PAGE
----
The test, known as a liquid biopsy, was used to screen for DNA from cancer cells and was able to detect 10 different cancers with good accuracy.
Dr. Eric Klein from the Taussig Cancer Institute at Cleveland Clinic in the United States led the research, presented at the annual conference of the American Society of Clinical Oncology in Chicago, the largest gathering of oncologists worldwide.
Most cancers are detected at advanced stages when treatment is more complicated and cure rates are low, the conference abstract states.
The non-invasive DNA blood test isn’t yet ready to use in practice, but it’s hoped the test would enable cancers to be detected in the early stages, before symptoms begin, when treatment is more likely to succeed. These types of tests could become part of a universal screening process for cancer.
“Detecting cancer early, before it has spread is one of the most powerful ways to ensure more people are offered treatments which give them a better chance of beating the disease,” said Fiona Osgun of Cancer Research UK, who was not part of the study.
The research sampled 1,627 participants, of which 749 were cancer-free and 878 had various types of newly detected, untreated cancer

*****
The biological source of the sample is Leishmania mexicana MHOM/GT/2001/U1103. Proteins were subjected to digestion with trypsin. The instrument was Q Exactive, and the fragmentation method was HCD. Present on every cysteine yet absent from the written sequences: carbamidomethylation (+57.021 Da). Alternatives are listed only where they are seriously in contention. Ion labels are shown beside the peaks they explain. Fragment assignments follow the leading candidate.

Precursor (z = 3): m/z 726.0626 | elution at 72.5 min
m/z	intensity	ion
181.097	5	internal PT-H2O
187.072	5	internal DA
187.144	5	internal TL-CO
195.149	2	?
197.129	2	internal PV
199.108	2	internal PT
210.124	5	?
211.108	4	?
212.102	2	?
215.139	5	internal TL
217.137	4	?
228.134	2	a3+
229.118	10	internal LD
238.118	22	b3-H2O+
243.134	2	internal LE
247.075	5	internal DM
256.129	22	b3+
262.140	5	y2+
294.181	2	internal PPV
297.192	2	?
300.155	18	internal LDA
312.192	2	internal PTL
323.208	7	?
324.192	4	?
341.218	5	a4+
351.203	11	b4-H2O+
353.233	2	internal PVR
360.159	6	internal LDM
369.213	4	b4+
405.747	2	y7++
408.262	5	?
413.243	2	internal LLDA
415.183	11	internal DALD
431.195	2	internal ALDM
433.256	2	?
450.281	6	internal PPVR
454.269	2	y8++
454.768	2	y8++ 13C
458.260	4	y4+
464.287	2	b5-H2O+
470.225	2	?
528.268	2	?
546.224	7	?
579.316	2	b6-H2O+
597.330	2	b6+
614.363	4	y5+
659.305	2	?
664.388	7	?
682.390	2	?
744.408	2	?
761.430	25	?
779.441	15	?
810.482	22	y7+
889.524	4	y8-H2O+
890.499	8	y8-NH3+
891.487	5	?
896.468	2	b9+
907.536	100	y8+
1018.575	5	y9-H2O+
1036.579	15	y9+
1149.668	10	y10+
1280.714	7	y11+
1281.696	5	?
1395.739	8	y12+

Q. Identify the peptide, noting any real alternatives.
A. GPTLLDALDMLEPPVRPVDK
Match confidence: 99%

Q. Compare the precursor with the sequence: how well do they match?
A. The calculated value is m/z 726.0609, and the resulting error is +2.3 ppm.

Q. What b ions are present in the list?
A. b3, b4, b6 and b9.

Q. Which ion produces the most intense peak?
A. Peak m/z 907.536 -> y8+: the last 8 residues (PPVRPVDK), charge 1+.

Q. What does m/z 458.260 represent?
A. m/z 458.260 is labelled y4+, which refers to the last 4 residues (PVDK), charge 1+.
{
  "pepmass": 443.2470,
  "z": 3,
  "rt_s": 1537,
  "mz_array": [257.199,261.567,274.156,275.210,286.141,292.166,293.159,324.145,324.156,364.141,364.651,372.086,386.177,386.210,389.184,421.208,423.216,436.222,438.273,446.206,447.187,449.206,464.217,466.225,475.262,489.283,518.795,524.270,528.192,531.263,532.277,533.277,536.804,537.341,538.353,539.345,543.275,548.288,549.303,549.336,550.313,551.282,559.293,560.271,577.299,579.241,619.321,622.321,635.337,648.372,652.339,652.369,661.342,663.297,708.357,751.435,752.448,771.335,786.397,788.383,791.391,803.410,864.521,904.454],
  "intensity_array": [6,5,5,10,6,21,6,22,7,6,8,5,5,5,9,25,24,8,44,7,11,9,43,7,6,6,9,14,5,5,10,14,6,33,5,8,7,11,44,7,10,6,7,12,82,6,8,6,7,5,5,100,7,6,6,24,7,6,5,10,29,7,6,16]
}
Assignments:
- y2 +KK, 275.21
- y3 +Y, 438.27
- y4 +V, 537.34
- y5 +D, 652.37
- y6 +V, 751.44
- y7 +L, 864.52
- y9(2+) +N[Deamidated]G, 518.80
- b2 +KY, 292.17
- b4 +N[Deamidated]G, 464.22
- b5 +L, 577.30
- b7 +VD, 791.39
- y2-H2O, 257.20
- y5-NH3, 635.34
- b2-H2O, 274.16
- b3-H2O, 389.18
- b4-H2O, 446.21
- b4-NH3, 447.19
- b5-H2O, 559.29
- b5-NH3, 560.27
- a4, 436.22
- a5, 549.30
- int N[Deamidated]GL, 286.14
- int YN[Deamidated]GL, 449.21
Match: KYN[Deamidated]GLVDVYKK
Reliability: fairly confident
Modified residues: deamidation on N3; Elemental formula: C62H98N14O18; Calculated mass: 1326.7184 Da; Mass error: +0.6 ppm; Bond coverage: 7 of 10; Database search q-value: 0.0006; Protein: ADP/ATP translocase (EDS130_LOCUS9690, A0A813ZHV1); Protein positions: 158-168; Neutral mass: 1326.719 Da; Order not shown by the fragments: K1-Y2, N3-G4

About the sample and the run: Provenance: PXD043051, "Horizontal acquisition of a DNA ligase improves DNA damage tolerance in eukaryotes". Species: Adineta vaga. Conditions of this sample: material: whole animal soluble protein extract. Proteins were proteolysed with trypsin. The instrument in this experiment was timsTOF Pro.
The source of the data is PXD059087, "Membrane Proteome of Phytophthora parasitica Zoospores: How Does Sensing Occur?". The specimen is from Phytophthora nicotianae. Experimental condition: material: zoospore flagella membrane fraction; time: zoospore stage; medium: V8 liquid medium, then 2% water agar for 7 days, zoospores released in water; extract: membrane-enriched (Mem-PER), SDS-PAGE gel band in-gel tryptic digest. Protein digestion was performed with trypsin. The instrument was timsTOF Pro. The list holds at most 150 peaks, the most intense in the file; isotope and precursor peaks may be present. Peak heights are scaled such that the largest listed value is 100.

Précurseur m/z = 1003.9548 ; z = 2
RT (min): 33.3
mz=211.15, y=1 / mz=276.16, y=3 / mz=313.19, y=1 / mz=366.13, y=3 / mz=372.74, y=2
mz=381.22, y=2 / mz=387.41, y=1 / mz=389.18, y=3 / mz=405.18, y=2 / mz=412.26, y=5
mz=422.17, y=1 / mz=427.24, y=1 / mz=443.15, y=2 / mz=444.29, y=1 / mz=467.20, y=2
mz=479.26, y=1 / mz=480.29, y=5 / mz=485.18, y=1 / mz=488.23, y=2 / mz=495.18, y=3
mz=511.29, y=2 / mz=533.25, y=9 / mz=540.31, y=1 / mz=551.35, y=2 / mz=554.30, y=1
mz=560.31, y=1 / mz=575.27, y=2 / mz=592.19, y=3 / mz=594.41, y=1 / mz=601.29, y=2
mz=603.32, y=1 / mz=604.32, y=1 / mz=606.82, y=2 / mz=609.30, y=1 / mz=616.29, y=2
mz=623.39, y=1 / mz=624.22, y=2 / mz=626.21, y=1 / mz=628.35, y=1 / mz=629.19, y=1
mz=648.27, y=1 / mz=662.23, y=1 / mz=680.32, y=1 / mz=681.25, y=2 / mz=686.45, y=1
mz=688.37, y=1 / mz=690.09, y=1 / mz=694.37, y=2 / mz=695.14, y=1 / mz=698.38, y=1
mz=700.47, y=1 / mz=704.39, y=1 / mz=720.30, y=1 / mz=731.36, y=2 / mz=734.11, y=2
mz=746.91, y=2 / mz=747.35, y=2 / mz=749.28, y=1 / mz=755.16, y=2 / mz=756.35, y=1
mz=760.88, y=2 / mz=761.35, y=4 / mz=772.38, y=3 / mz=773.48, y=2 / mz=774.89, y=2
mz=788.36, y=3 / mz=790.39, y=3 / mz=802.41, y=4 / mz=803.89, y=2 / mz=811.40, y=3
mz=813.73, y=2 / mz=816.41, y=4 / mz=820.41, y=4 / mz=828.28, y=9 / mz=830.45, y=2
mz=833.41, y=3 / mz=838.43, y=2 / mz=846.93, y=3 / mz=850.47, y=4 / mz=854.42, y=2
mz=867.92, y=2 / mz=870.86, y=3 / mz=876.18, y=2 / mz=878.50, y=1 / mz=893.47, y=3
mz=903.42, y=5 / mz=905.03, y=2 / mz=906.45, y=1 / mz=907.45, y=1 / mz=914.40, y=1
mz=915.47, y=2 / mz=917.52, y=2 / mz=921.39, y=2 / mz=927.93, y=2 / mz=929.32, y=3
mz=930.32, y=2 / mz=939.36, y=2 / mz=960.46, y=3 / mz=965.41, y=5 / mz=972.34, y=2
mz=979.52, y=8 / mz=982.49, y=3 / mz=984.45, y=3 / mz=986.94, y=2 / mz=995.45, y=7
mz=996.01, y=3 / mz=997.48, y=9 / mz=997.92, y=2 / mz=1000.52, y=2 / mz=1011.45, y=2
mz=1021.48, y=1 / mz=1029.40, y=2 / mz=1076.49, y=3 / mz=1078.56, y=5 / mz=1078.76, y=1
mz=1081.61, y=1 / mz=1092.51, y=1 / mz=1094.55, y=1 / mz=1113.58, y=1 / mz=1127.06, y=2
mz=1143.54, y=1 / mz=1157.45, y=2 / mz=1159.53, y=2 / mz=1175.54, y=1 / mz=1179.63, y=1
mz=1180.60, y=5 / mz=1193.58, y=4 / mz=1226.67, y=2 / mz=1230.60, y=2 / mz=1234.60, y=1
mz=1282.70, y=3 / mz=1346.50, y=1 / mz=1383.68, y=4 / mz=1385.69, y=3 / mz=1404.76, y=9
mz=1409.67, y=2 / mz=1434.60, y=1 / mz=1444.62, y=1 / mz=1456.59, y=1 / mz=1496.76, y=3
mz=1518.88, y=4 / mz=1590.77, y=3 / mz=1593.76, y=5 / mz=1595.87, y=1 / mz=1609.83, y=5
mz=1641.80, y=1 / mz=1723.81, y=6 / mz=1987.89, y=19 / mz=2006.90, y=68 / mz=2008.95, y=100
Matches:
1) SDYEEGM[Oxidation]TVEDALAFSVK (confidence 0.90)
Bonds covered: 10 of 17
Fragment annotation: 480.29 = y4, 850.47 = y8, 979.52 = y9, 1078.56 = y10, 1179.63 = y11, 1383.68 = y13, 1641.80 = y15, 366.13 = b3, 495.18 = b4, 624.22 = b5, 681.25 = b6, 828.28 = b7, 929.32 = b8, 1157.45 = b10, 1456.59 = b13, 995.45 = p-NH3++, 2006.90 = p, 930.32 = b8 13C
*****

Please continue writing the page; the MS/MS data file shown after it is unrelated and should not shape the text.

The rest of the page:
The blood test, referred to as a “liquid biopsy,” involved three tests on the participants’ blood samples and showed sensitivity in detecting 10 different types of cancer, including pancreatic, ovarian, lung and esophageal cancer, among others.
The results presented in Chicago showed that the test most accurately diagnosed ovarian cancer, with 90% accuracy, followed by hepatobiliary — a highly lethal cancer that attacks the liver and gallbladder — and pancreatic cancer, with 80% accuracy.
However, it’s important to note that the number of people in which these cancers were detected was small. For both ovarian and pancreatic cancer, only 10 cases were detected, while only five people with hepatobiliary cancer were identified.
Head and neck cancer as well as lung cancer were detected with the least accuracy, at 56% and 59%, respectively.
But the results are promising. The ability to diagnose cancer early on and then offer patients effective treatment for their disease will likely save many lives, according to Dr. Nickolas Papadopoulos, professor of oncology and pathology at Johns Hopkins Medicine and senior author of a study on blood tests for the early detection of cancer.
For many common cancers, rates of survival triple when diagnosed at an early stage, according to Cancer Research UK.
There’s more work to do before it can be used regularly, though.
“There’s still a lot more research needed to achieve this goal. This blood test was better at picking up certain cancers than others so we need further trials to test its accuracy and also determine whether it will help save lives,” said Osgun.
Dr. H. Gilbert Welch, professor of medicine at the Dartmouth Institute for Health Policy and Clinical Practice, said in a previous CNN report that the analysis involved in these tests is “extraordinarily complex.”
“There are a lot of steps in a liquid biopsy and much potential for things to go awry,” he said.